Researchers at Children’s Hospital of Philadelphia (CHOP) and University of Buffalo have found an association between child temperament and eating behaviors, including eating speed, responsiveness to the sight or smell of food, and satiety. The study, which was published in Pediatric Obesity and supported by a grant to CHOP, has implications for future childhood obesity research, given that faster eating and higher responsiveness to food cues are linked with obesity risk in children.
Performing a secondary analysis of a pilot intervention at CHOP to reduce eating speed, the researchers analyzed 28 participants with or at risk for obesity who were between the ages of 4 and 8. They assessed children for three facets of temperament (surgency, which is a proxy for impulsiveness; self-regulation; and negative affect, which involves negative emotions and trouble self-soothing) and three measures of eating self-regulation (satiety responsiveness, or the realization that one is full; eating speed; and food responsiveness, which is the urge to eat when food is seen, smelled, or tasted).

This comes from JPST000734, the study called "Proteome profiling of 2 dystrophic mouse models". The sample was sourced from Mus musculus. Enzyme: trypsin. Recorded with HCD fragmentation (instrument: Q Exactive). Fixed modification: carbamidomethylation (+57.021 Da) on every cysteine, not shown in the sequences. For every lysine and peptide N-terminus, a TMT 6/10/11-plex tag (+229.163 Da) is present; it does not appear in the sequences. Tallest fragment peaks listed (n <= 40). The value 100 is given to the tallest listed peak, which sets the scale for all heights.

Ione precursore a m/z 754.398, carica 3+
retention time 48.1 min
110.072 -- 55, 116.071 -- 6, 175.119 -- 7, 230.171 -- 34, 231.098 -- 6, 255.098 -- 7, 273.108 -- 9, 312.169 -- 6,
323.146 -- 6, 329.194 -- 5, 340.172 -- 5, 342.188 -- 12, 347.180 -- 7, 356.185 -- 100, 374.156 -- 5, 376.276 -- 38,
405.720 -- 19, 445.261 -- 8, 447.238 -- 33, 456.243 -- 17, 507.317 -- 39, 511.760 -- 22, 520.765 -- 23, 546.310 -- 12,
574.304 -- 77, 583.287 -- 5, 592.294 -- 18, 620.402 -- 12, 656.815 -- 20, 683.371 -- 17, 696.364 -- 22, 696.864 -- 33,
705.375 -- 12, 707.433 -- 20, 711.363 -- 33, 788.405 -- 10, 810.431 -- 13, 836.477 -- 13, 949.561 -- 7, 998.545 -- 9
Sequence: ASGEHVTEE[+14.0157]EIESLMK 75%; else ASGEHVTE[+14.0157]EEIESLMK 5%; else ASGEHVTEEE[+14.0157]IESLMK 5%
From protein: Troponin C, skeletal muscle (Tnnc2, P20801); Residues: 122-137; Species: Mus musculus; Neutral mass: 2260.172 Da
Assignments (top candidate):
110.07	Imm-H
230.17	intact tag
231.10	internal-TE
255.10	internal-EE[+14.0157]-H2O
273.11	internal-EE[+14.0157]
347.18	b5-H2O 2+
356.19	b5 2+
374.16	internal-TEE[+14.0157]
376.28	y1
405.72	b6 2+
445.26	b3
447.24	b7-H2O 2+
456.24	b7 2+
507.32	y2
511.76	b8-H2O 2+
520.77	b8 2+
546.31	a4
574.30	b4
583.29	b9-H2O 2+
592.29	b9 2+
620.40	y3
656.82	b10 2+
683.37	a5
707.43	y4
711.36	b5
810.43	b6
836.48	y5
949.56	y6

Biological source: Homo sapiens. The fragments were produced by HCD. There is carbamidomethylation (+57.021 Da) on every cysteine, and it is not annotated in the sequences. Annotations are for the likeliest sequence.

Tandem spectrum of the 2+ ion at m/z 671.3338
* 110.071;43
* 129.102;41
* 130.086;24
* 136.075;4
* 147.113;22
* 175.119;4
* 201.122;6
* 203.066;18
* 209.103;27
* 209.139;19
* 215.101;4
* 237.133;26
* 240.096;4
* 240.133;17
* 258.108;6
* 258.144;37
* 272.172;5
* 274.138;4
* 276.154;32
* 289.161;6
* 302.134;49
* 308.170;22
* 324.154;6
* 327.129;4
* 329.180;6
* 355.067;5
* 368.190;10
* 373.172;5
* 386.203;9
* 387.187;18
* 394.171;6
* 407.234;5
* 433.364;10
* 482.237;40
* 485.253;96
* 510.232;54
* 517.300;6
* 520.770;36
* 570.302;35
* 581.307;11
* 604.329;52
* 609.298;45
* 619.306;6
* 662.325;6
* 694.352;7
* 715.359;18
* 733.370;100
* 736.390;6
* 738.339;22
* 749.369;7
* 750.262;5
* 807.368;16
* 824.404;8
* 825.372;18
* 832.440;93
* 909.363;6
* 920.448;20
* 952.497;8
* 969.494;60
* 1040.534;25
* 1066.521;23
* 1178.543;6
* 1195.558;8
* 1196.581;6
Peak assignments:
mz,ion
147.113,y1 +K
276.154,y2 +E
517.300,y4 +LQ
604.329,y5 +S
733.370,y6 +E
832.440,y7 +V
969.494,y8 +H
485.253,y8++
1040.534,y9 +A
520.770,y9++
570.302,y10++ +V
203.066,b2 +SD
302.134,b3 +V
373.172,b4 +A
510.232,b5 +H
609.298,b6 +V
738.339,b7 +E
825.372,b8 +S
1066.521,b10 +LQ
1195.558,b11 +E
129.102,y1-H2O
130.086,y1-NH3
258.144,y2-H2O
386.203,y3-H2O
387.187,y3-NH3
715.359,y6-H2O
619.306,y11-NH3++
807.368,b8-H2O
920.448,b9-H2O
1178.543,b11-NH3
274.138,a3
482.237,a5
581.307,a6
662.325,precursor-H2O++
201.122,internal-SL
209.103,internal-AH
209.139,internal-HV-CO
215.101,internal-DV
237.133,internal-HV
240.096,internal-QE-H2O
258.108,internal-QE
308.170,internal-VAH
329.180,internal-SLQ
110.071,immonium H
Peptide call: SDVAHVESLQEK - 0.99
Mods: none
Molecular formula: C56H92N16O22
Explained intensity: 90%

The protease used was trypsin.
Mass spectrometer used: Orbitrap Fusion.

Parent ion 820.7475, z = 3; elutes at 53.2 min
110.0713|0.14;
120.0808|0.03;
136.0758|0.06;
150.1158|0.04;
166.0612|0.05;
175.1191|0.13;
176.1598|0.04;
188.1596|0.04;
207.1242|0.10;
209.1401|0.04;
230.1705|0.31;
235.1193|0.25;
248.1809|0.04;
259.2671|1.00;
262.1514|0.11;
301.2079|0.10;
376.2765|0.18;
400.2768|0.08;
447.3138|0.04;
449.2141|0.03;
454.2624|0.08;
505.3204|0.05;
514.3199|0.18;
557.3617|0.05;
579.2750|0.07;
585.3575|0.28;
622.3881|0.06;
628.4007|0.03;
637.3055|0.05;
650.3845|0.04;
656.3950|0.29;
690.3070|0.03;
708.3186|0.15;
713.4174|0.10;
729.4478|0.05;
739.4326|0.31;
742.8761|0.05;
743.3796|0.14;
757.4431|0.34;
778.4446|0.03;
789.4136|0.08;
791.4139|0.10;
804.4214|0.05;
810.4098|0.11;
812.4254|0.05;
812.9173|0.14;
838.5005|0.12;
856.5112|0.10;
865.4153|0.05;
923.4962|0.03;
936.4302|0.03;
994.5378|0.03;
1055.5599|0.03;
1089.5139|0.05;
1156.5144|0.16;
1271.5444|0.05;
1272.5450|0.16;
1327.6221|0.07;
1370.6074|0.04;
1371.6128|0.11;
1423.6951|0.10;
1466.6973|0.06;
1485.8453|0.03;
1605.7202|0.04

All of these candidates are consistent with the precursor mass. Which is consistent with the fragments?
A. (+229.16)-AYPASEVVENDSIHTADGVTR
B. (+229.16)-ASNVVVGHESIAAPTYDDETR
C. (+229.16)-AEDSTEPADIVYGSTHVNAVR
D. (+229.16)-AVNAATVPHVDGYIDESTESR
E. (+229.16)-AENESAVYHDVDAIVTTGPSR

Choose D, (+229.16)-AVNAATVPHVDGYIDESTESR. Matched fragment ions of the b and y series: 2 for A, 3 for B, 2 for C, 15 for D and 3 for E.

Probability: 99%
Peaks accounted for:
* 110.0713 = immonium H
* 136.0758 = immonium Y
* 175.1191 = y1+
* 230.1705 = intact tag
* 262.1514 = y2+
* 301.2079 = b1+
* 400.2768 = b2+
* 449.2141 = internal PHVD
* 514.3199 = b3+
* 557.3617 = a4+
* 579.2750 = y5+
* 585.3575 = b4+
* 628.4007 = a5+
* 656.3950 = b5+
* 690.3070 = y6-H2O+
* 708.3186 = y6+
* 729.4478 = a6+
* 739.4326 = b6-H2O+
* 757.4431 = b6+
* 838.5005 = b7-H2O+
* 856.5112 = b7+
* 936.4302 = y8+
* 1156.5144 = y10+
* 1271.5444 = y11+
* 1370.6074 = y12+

The researchers found that children who ate more slowly tended to exhibit less surgency, or impulsiveness, and children who were more responsive to the sight, smell, and taste of food were more likely to experience frustration and discomfort and have difficulties self-soothing.
“These are encouraging findings,” said Robert I. Berkowitz, MD, an attending physician in the Department of Child and Adolescent Psychiatry and Behavioral Sciences and senior author of the study. “Future research should examine the nature of parental feeding practices and whether they are inspired by or contribute to child temperament. There may also be an opportunity to infuse measures of temperament as moderators or mediators of treatment response.”